There is higher than average confidence on how this system will evolve, but the specifics on the exact track are going to be difficult to nail down. The GFS model and most of its ensembles, along with the Canadian model, have the original surface low moving up through Tennessee before its energy gets transferred to the coast. The European model is now showing a more southerly track across the Gulf Coast states, which would allow for some accumulating snow to fall farther to the south and would shift the core of heaviest snowfall farther south, also. On almost all guidance that I have seen, a pretty stout warm nose is initially present well north into eastern Tennessee and even southern regions of Kentucky. This is likely due to the placement of the original surface low and the orientation of the long-wave trough.

To complicate this forecast even further, a cold air damming scenario could set up east of the Appalachians, allowing temperatures to stay below freezing at the surface in places, despite the warm air advection that will likely try to pump northward, overrunning this cold. This sets up a tricky forecast from Northeast Georgia, parts of Upstate South Carolina/extending east and central-east North Carolina (excluding the coast) Even with the system taking a more northerly track, the colder air at the surface may not get out quickly enough before a nasty ice situation unfolds across the mentioned areas.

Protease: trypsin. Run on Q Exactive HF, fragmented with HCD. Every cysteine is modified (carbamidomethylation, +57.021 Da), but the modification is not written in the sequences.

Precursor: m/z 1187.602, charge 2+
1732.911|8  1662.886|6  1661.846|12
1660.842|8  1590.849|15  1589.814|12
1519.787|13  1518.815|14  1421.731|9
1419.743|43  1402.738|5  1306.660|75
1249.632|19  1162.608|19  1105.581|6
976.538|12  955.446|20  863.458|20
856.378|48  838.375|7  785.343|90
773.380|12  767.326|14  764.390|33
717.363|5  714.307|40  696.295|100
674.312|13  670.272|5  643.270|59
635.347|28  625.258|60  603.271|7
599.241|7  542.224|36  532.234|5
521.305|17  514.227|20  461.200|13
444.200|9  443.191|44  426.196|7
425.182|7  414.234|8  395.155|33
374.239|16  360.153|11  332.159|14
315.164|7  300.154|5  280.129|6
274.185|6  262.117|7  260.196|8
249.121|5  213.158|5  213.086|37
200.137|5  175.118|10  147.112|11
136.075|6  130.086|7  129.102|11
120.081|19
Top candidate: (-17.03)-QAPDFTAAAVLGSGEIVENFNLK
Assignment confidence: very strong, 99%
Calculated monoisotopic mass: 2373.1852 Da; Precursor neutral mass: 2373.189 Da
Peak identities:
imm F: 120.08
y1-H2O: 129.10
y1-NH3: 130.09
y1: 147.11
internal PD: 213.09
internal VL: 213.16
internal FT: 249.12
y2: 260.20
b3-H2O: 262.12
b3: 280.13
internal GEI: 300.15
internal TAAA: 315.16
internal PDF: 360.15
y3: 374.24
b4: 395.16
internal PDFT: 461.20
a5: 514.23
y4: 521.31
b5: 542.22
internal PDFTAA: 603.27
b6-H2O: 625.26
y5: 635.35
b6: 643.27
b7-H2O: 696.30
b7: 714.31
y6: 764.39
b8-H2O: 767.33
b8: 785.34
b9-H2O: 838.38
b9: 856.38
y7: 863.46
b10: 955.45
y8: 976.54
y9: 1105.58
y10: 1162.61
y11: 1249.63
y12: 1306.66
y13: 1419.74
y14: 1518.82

The latest Canadian represents this possible ice situation well on Friday:

Canadian ice

Snowfall will likely start falling across northern and central Arkansas Thursday night going into Friday and expand into parts of southern Missouri and into the western third of Tennessee. Snow will eventually spread eastward into Kentucky and parts of the lower Ohio Valley through Friday and eventually expand into the Mid-Atlantic states including West Virginia, Virginia, North Carolina, Washington, D.C., and into the Mid-Atlantic states later on Friday going into Saturday. Southern Pennsylvania, including Philadelphia could be hit hard, along with parts of New England, especially along the coast. This is going to be a slow-moving system, and backend snow could fall as far south as the northern third of Mississippi, Alabama, Georgia, much of Tennessee, and into northern parts of South Carolina. Depending on track, there will likely be a region of very heavy snowfall amounts falling, including many of the regions that I just mentioned. This system has the potential to rival or beat some of the historical winter storms of the past and is looking similar to the January 1996 blizzard.